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The Brandt Brauer Frick Ensemble (Daniel Brandt, Jan Brauer and Paul Frick)
as their names suggest hail from Germany and on their album 'Mr Machine' they
deliver eight compositions of a fascinating brand of intellectually alert dance
music. Rhythm is the thing and there's a lot of sharp and deeply satisfying
stuff going on in their music. Their use of acoustic and electronic elements
creates a rich dynamic quite unlike anything else I've heard in the genre for
quite a while. The word "ensemble" is entirely apposite. Their compositions
would sound as at home at The Wigmore Hall as they might in the darker corners
of a Bohemian Berlin nightclub. It's clever stuff but easy to absorb and enjoy.

Things kick off with a slow plodding piece, title track 'Mr Machine', which,
although lasting little more than a minute, is a perfectly formed slice of
angular uncertainty, paving the way for the treats to follow. A dark little ritual.
Next up is 'Bop', which, in an irresistibly twitchy kind of way, suggests a
rumba competition in a termite nest. The juxtaposition of fidgety piano and
percussion is delightful and sets fingers and toes tapping ten to the dozen.
'You Make Me Real' is a more abstract affair whose eerie introduction would
not have sounded out of place if it ha sprung fully-formed from the Second
Viennese School. The lovechild of Arnold Schoenberg and The Mahavishnu String
Orchestra on a night out on the town in Buenos Aires; all brooding bass, spooky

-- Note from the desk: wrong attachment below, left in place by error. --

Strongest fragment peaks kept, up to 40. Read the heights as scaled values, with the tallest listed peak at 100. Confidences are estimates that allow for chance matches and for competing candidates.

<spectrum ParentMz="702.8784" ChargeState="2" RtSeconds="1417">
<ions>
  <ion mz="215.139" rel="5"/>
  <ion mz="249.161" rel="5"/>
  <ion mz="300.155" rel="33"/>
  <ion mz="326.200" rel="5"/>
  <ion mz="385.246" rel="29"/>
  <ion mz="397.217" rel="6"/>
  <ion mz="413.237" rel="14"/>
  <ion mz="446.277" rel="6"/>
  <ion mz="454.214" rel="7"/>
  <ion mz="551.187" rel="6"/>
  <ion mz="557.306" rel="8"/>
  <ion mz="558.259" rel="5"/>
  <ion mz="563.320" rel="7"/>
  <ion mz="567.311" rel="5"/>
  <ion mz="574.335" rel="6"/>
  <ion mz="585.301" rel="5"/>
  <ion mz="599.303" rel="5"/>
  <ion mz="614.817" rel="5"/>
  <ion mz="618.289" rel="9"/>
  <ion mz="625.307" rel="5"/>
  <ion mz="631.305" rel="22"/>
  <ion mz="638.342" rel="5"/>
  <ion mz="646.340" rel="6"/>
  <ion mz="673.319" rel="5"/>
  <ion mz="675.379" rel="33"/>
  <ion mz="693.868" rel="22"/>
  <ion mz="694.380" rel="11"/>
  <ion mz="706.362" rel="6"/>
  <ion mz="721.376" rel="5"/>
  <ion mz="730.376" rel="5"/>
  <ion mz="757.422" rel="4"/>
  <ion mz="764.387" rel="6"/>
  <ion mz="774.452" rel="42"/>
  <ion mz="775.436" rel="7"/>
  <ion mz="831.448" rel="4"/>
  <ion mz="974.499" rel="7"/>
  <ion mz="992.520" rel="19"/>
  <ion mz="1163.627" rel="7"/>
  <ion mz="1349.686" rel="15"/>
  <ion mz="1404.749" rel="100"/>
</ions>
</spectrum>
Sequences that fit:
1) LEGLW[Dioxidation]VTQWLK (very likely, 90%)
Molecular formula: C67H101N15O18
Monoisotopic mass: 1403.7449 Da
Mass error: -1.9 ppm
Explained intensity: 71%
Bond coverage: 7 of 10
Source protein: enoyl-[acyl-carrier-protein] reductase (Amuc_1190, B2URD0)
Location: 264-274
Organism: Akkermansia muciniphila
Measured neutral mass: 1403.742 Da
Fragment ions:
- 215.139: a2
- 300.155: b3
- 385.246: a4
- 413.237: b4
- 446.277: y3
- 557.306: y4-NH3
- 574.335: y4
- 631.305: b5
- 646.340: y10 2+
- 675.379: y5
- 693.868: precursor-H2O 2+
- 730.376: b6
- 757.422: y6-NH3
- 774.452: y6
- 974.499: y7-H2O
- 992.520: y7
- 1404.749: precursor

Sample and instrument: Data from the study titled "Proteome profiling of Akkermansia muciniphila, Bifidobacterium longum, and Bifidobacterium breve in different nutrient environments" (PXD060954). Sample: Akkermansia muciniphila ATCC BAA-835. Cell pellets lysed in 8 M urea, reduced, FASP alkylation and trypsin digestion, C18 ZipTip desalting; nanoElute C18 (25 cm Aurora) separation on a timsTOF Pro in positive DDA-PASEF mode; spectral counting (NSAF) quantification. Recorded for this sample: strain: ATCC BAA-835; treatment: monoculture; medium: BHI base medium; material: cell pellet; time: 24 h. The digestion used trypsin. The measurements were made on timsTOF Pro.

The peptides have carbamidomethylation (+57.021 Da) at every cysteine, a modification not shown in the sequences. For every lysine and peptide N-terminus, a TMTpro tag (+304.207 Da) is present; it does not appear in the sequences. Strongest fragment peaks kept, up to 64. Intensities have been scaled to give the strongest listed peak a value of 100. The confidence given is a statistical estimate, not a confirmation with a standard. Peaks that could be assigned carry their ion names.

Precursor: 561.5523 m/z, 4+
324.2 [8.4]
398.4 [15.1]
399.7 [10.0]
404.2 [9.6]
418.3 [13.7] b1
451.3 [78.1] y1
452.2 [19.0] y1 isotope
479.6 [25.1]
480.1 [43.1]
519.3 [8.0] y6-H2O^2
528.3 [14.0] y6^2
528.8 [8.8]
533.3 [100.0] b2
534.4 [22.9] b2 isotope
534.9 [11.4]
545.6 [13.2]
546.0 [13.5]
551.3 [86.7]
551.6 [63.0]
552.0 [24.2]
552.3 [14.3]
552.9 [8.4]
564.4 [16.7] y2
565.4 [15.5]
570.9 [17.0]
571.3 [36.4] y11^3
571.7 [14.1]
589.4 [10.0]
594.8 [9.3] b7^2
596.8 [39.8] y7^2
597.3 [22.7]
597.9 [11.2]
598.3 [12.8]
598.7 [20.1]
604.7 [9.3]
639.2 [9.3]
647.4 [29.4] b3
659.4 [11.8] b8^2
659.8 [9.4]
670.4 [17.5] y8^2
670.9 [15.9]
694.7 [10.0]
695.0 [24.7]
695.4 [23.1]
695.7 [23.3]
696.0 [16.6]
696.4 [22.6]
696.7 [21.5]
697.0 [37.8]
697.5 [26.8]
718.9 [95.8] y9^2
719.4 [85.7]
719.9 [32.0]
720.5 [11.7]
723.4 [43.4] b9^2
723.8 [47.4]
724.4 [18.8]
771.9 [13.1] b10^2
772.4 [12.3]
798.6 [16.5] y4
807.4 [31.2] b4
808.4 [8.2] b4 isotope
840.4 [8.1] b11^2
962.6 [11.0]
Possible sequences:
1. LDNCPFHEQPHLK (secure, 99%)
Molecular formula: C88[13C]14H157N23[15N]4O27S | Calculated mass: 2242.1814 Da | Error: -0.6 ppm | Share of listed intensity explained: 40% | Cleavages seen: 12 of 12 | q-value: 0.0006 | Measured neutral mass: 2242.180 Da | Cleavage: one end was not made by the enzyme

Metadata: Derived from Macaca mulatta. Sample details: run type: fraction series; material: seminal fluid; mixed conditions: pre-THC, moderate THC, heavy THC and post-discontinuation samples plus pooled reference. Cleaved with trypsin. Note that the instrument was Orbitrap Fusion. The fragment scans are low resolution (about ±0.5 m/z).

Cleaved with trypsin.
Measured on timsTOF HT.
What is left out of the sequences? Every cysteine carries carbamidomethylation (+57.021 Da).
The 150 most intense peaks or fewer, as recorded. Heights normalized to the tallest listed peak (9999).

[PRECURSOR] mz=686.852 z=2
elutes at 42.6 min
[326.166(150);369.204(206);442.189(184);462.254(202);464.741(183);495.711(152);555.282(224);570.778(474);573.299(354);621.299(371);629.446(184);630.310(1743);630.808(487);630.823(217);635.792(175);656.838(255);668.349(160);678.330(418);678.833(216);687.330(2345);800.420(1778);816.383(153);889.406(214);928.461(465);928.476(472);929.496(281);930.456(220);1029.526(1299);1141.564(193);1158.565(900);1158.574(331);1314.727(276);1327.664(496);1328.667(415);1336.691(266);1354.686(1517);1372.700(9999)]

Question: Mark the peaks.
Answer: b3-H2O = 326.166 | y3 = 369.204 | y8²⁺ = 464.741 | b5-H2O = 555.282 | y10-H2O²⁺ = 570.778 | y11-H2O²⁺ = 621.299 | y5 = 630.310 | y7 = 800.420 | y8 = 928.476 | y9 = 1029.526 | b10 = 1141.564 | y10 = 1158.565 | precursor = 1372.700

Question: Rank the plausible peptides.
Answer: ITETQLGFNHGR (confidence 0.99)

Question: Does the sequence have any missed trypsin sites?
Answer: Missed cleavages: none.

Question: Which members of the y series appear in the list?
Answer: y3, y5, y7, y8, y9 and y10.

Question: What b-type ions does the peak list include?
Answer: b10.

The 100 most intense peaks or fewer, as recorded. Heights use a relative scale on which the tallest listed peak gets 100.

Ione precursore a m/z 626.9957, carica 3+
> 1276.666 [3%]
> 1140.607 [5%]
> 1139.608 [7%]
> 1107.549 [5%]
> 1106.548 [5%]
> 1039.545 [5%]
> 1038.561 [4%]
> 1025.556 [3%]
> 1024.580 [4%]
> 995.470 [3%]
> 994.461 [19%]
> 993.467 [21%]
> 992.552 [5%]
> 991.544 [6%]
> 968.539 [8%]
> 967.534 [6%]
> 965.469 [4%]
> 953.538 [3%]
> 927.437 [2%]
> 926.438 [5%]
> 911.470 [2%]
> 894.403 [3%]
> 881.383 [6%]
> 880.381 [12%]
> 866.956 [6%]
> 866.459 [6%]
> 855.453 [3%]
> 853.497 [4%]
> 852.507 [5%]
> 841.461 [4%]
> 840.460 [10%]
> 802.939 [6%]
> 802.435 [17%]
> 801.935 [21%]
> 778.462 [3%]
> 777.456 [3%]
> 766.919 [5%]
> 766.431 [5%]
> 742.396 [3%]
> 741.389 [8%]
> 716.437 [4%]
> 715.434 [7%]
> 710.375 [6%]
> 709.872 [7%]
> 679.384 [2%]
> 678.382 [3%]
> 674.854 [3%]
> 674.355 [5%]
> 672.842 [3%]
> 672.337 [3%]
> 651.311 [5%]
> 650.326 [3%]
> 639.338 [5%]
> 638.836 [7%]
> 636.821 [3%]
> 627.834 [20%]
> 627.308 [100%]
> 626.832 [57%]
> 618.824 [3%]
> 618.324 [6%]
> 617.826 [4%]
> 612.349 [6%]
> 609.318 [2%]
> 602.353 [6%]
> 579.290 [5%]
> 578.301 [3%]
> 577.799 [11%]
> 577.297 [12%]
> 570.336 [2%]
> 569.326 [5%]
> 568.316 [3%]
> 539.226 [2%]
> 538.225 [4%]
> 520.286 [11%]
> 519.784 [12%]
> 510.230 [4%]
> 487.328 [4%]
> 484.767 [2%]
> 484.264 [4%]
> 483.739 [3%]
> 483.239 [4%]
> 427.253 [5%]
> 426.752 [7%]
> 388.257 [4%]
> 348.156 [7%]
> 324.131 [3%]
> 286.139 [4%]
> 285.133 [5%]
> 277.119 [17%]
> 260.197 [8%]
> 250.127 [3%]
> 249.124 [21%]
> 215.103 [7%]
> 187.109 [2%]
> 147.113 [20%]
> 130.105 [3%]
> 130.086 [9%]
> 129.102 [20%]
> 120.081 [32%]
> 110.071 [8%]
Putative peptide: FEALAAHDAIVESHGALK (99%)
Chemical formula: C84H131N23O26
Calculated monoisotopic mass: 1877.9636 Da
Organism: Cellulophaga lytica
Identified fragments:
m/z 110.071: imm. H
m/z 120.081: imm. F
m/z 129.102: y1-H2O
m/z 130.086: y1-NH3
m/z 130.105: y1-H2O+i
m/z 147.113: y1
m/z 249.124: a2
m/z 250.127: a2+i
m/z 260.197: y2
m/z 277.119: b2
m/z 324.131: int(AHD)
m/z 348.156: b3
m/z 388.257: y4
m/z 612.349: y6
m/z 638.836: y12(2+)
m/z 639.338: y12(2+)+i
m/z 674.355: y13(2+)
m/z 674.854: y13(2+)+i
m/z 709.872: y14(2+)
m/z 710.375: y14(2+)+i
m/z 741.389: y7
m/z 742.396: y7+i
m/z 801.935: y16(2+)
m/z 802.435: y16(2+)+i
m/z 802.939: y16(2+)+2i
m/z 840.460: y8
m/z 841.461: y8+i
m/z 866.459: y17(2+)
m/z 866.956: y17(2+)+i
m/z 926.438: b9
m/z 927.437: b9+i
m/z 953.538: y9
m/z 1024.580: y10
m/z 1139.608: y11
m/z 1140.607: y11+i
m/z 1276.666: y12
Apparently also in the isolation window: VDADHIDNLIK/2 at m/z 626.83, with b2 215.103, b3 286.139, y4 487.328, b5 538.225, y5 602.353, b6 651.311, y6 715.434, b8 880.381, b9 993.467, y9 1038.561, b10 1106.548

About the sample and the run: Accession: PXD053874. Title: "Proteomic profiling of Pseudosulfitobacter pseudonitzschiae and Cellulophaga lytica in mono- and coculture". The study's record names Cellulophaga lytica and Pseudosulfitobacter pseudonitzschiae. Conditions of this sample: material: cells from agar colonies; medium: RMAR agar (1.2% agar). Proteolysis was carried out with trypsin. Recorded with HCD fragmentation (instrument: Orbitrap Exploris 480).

string glissandi and moody brass accents! 'Mi Corazon' employs an irregular
Latin rhythmic motif as a backdrop for yet more instrumental shenanigans; the
dynamic ebb and flow thrusting us along, hands-on-hips-in-front, in a kind of
disjointed conga (but not the sort, however, with which your Auntie Irene might
be familiar!) 'On Powdered Ground (Mixed Lines)' is a real curiosity; imagine
The Andrews Sisters on a route march and you might be getting somewhere close!
Final track '606 'n' Rock 'n' Roll' is a marvellous piece of sonic deconstruction;
the bare bones of 'Blue Suede Shoes' rattling away on Steve Reich's front porch!

'Mr Machine' is a fiercely single-minded journey into unorthodox musical territory.

Highly Recommended.
0Comment|4 people found this helpful. Was this review helpful to you?YesNoReport abuse
on 19 March 2012
Read an article on this group in a MixMag while waiting to get my haircut, and it did catch my interest.
So bought it from Amazon and gave it a few listens on the way to work in the car & am glad I bought it.
Some tracks appeal more than others (as with most albums), but certainly there are none that I skip past. In particular "Pretend" has lyrical & musical cleverness which i favour over the other tracks, but it's a worthy addition to my collection, amidst the likes of early 90's Lenny Dee to the Peatbog Faeries.
Mr Machine might not be one of those albums you keep by your CD player all the time, but you'll be glad to have it in your collection.
Give it a go.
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on 1 September 2012
After first listening of this album I am absolutely delighted. Brandt Brause Frick Ensemble is... yeah? what is it? Really hard to clasify somehow. In a simplest words it is little bit jazz, little bit classical, electronic maybe with disco rhytms and some clever musical experiments? Luckily you can't simply say what type of music it is and to me it is biggest discovery of 2012. Brandt Brause Frick Ensemble is far away from anything I've heard before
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